Using IoT and AI to Reduce the Cost of Land-Based Fish Farming

   The fisheries industry also has its own high-tech startups, including one launched out of Kyoto University and Kindai University. After extensive research, they succeeded in increasing the edible portions of madai (red sea bream) by 20%, while using 20% less feed.

"22nd century tai" with more meat (top) and madai farmed normally (bottom). (Photo courtesy of Regional Fish Institute, Ltd.)

   The company is currently researching practical applications of developing fish optimized for rearing environments and raising them in land-based fish farms. They can use AI and IoT technology to automatically monitor changes in fish growth, water temperature, oxygen levels, etc., and adjust the environment accordingly — it can even be used to automate processes such as feeding and tank cleaning. They even intend to develop a device that saves on energy by using filtration technology and clever tank design to a system that naturally maintains the ideal environment for its fish.

Research is ongoing to find the ideal fish for land-based aquaculture, while also developing systems optimized for land-based fish farming. (Photo courtesy of Regional Fish Institute, Ltd.)

   This low-cost, land-based aquaculture system has attracted attention worldwide for its ability to offer reliable and relatively affordable fish even in regions with limited access to the ocean or rivers.

Preventing Pollution with Smart Feeders for Marine Fish Farms

   Marine fish farms have had issues with pressure from soaring feed prices and labor shortages, as well as marine pollution from excess feed escaping into the ecosystem. One startup in the fisheries industry has developed AI-equipped smart feeders to address these issues. The system features a camera and AI and is powered by a solar panel.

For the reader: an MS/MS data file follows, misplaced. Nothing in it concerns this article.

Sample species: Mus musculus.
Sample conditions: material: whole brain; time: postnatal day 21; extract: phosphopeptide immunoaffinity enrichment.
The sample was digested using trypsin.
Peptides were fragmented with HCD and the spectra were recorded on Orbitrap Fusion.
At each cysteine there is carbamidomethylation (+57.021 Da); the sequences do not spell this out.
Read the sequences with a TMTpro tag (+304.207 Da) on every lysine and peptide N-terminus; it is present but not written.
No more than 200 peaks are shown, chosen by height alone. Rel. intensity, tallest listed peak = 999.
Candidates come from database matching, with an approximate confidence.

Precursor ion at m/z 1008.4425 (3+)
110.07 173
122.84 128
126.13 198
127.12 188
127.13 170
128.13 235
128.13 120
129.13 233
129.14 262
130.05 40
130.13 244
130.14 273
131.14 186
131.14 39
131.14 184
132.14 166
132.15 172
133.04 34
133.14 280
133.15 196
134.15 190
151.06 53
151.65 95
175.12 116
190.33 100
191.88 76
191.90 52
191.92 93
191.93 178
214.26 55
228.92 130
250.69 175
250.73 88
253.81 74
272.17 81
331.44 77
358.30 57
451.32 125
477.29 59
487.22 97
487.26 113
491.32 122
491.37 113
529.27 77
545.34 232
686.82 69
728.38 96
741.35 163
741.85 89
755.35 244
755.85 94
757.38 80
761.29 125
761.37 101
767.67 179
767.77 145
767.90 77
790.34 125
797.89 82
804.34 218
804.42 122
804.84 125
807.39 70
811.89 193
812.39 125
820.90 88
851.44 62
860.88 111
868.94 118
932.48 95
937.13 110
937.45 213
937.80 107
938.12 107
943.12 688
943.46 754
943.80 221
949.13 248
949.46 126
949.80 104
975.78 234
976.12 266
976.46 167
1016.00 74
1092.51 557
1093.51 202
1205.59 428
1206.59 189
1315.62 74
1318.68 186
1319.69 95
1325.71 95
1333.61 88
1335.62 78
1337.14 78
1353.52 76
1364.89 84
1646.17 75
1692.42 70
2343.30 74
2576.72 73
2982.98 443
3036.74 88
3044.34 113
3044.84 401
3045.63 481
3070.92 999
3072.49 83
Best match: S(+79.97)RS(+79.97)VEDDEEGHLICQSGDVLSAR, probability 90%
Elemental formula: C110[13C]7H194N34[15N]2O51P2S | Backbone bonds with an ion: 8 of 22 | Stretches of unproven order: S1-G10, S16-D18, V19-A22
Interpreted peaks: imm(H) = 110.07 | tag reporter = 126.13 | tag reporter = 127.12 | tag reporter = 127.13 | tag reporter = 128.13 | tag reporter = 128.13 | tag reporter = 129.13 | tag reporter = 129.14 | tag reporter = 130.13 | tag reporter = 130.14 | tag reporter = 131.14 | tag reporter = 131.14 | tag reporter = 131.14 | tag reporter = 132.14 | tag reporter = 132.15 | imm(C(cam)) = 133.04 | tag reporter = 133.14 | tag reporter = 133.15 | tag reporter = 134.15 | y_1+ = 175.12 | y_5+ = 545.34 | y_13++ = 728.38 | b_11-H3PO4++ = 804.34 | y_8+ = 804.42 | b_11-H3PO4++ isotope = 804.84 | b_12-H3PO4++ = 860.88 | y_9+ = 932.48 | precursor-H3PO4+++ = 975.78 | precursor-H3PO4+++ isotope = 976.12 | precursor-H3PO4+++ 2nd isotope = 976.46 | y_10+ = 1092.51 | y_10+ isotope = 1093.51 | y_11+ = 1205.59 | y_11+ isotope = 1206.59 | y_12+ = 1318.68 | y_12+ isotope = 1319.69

The "UMITRON CELL" gives fish the right amount of feed at the right time thanks to its camera and AI. (Photo courtesy of UMITRON K.K.)

   This system can identify three levels of hunger in fish based on the way they swim, and will reduce or adjust the amount of feed provided to fish when the AI determines that they aren't hungry. The fish can also be fed remotely using real-time video on a smartphone or other device. This reduces how often farmers have to visit the tanks, increasing efficiency.

An AI determines when fish are hungry from the way they swim. (Photo courtesy of UMITRON K.K.)

   On top of that, the system also reduces the cost of raising fish by reducing the amount of feed wasted, as well as preventing pollution resulting from excess feed. For example, in a proof of concept for madai aquaculture they successfully reduced the amount of feed used by 20%, while reducing the rearing period from one year to just 10 months. They also found that it could reduce the amount of greenhouse gases generated by wasted feed by about 20% compared to a conventional automated feeder.

Fish farmed using this system. (Photo courtesy of UMITRON K.K.)

   These AI-equipped smart feeders are also used to farm Donaldson trout at Lake Titicaca in Peru. Japanese technology is frequently used to resolve issues in primary industries around the world, such as improving working environments and building sustainable production systems.